Foreman Electrocuted and Lineman Injured After Truck-mounted Crane Boom Contacts 7,200-volt Overhead Powerline in Virginia
A foreman for a telecommunications company was electrocuted when he grabbed the door handle on a truck-mounted crane whose boom was in contact with a three-phase, 7,200-volt overhead powerline. The foreman (victim) and three other workers (lineman, cable splicer, and laborer) were attempting to remove four poles that had previously supported an advertisement billboard. The poles stood 20 feet high, were buried 5 feet in the ground, and were located 15 feet away from and parallel to the powerline. To remove the poles, the lineman positioned the truck-mounted crane directly under the powerline. While standing on the ground, the lineman maneuvered the crane boom using the rubber-coated hand control levers mounted at the back of the truck. The poles were removed by hooking the crane boom cable around the middle of each pole and vertically hoisting each pole out of the ground. While the workers were pulling out the third pole, the end of the boom contacted the overhead powerline. The laborer, working in the back of the truck, noticed the lineman being shocked. He further noticed that the lineman was unable to let go of the "boom up" hand control. The laborer kicked the lineman in the chest and the lineman collapsed unconscious to the ground. He revived without assistance about 3 minutes later, with apparent electrical burns to his left hand. The crane boom remained in contact with the powerline, the truck tires ignited, and the truck began to burn. When the foreman (victim) saw this he tried to open one of the truck doors. When his left hand contacted the door handle he was electrocuted. NIOSH investigators concluded that, in order to prevent future similar occurrences, employers should:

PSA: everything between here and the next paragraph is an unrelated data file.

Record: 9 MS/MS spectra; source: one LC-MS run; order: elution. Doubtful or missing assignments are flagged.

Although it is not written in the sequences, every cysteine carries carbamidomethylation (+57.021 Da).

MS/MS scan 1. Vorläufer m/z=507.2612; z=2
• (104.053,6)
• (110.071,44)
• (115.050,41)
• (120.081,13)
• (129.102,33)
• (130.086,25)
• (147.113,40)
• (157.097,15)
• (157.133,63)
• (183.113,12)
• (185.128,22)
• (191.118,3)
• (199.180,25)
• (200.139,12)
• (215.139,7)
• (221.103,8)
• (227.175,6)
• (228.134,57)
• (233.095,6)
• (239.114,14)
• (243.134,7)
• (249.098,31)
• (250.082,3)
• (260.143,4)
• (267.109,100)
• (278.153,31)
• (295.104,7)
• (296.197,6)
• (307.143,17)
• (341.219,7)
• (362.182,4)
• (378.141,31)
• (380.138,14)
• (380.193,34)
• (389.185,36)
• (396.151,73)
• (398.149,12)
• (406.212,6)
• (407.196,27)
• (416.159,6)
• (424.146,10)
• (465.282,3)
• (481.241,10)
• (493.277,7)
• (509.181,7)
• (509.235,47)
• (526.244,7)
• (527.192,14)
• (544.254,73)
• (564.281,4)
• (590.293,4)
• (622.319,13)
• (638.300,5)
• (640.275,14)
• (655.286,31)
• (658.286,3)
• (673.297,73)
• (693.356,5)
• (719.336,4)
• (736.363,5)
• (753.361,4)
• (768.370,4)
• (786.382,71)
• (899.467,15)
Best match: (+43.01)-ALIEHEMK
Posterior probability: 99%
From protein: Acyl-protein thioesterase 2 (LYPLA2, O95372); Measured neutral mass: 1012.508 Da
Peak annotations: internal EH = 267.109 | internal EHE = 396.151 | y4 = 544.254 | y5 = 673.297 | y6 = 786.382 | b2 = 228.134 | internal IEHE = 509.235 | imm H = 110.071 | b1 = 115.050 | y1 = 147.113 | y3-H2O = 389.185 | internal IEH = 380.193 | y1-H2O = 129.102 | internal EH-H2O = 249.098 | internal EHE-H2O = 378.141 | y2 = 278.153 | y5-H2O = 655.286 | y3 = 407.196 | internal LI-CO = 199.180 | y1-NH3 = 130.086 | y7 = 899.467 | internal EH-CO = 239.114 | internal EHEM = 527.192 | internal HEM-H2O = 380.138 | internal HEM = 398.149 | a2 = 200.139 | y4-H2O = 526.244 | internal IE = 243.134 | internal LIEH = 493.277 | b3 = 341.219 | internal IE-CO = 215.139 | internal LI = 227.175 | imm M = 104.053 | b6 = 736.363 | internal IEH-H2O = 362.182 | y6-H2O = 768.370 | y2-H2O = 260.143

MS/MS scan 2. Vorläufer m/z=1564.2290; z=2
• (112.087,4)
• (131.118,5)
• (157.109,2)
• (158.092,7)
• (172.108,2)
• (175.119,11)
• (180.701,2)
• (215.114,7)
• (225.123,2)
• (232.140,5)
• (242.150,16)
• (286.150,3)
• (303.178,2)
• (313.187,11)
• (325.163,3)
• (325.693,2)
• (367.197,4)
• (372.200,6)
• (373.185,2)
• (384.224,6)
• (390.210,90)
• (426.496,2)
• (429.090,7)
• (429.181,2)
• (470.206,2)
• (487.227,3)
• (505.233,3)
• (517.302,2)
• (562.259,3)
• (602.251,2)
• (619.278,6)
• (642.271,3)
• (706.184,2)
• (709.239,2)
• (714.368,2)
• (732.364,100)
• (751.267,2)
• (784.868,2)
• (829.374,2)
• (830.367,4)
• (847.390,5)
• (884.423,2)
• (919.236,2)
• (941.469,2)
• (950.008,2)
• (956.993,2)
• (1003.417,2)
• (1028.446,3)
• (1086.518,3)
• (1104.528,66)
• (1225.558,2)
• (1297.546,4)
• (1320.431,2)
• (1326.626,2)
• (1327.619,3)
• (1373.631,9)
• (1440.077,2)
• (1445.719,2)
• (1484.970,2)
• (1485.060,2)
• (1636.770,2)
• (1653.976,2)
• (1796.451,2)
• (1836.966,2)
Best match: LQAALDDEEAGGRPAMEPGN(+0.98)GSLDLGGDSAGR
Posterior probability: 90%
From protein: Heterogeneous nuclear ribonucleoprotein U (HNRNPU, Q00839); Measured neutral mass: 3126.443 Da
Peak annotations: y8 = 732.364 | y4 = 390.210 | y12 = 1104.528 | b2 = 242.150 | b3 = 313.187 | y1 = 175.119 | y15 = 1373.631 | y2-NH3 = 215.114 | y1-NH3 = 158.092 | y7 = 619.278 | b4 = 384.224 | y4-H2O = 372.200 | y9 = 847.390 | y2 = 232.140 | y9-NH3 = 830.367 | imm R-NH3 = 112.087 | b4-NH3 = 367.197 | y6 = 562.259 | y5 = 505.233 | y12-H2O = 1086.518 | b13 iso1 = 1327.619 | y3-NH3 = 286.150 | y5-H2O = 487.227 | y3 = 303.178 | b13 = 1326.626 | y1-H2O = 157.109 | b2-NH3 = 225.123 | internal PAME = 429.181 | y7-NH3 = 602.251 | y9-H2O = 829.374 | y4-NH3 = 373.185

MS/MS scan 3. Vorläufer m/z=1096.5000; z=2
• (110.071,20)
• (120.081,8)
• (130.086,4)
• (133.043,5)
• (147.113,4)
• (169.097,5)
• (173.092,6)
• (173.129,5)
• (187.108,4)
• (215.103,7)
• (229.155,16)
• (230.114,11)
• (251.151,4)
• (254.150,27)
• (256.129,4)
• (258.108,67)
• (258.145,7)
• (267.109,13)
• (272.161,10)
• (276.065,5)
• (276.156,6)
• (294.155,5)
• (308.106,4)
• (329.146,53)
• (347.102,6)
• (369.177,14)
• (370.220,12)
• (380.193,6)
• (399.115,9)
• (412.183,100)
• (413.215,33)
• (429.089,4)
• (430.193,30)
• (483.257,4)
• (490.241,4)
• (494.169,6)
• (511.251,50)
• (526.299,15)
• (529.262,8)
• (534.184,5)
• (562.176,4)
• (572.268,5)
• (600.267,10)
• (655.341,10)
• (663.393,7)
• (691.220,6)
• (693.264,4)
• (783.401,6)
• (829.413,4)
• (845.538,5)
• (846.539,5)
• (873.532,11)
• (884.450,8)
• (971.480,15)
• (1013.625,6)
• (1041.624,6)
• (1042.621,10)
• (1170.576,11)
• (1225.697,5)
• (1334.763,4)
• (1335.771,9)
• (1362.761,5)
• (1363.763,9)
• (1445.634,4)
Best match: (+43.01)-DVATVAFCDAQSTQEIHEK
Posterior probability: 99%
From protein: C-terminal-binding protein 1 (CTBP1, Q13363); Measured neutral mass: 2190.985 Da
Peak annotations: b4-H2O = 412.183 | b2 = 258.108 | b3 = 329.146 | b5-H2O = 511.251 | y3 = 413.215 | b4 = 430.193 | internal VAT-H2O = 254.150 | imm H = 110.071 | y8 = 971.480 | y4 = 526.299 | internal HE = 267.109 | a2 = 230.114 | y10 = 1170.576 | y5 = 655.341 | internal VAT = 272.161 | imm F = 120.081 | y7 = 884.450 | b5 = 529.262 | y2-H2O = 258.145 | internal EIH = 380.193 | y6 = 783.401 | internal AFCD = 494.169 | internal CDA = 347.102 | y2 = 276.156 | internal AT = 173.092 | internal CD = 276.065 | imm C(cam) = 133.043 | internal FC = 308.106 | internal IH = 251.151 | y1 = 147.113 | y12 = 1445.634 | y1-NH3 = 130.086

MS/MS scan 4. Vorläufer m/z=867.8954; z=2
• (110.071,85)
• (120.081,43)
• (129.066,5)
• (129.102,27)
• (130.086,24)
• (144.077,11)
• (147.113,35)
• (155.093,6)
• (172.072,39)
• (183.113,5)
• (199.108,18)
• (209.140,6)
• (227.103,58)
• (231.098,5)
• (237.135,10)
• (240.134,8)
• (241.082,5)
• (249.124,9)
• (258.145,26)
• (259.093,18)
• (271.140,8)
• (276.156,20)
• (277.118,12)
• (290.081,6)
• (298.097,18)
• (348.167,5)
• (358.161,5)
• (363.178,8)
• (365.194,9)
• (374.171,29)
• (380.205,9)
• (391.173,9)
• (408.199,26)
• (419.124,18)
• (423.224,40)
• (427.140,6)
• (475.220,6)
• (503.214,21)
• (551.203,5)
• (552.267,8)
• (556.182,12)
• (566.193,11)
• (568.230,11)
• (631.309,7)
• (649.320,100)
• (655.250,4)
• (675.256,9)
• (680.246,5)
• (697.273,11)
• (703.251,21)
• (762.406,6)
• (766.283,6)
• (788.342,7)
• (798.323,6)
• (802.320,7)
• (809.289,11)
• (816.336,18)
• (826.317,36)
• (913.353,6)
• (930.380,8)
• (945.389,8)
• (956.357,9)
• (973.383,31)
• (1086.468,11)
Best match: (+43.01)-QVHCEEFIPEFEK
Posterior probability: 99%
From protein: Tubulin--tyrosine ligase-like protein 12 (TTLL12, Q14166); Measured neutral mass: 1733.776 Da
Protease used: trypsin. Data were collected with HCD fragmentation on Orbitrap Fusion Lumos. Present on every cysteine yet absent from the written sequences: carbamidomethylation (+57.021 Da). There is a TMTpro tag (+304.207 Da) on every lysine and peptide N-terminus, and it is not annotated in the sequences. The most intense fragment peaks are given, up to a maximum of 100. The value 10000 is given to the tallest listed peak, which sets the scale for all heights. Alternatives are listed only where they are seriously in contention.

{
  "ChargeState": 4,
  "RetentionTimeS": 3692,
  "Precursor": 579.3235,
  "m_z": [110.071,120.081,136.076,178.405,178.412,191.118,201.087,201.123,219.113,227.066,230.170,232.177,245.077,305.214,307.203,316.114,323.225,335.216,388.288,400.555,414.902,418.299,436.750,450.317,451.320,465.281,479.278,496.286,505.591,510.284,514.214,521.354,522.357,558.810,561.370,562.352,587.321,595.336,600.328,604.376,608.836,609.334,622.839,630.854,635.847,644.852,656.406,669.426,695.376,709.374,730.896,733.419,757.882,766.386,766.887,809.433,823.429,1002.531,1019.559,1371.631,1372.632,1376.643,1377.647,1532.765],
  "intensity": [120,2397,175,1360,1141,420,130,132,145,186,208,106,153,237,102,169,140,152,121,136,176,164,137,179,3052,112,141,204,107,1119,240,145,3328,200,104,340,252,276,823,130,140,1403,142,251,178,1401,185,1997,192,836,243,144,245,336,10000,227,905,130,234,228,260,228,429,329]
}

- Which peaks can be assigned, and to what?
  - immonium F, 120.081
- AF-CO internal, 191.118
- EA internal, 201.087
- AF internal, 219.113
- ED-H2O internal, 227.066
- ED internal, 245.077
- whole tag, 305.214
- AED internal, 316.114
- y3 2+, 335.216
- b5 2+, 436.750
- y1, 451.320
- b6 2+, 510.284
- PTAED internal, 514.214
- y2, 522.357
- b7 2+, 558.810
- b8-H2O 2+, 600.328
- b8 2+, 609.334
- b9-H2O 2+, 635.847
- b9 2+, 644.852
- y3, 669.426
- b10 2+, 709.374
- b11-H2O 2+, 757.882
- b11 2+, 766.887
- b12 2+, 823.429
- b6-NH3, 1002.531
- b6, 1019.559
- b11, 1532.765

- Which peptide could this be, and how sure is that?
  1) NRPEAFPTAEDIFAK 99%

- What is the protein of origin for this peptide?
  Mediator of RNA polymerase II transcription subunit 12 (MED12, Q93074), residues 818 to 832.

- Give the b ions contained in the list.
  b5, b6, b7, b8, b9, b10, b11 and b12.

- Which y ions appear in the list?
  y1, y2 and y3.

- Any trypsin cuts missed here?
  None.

On August 22, 1990, a 24-year-old male lineman foreman was electrocuted when he grabbed the door handle on a crane truck whose boom was in contact with a three-phase, 7,200-volt, 24-foot-high overhead powerline. On September 10, 1990, officials of the Virginia Occupational Safety and Health Administration (OSHA) notified the Division of Safety Research (DSR) of the death and requested technical assistance. On September 28, 1990, a research industrial hygienist from DSR traveled to the incident site and conducted an investigation. The DSR investigator reviewed the incident with company representatives and employees, the medical examiner, and the Virginia OSHA compliance officer assigned to this case. Photographs and diagrams of the incident site were obtained during the investigation.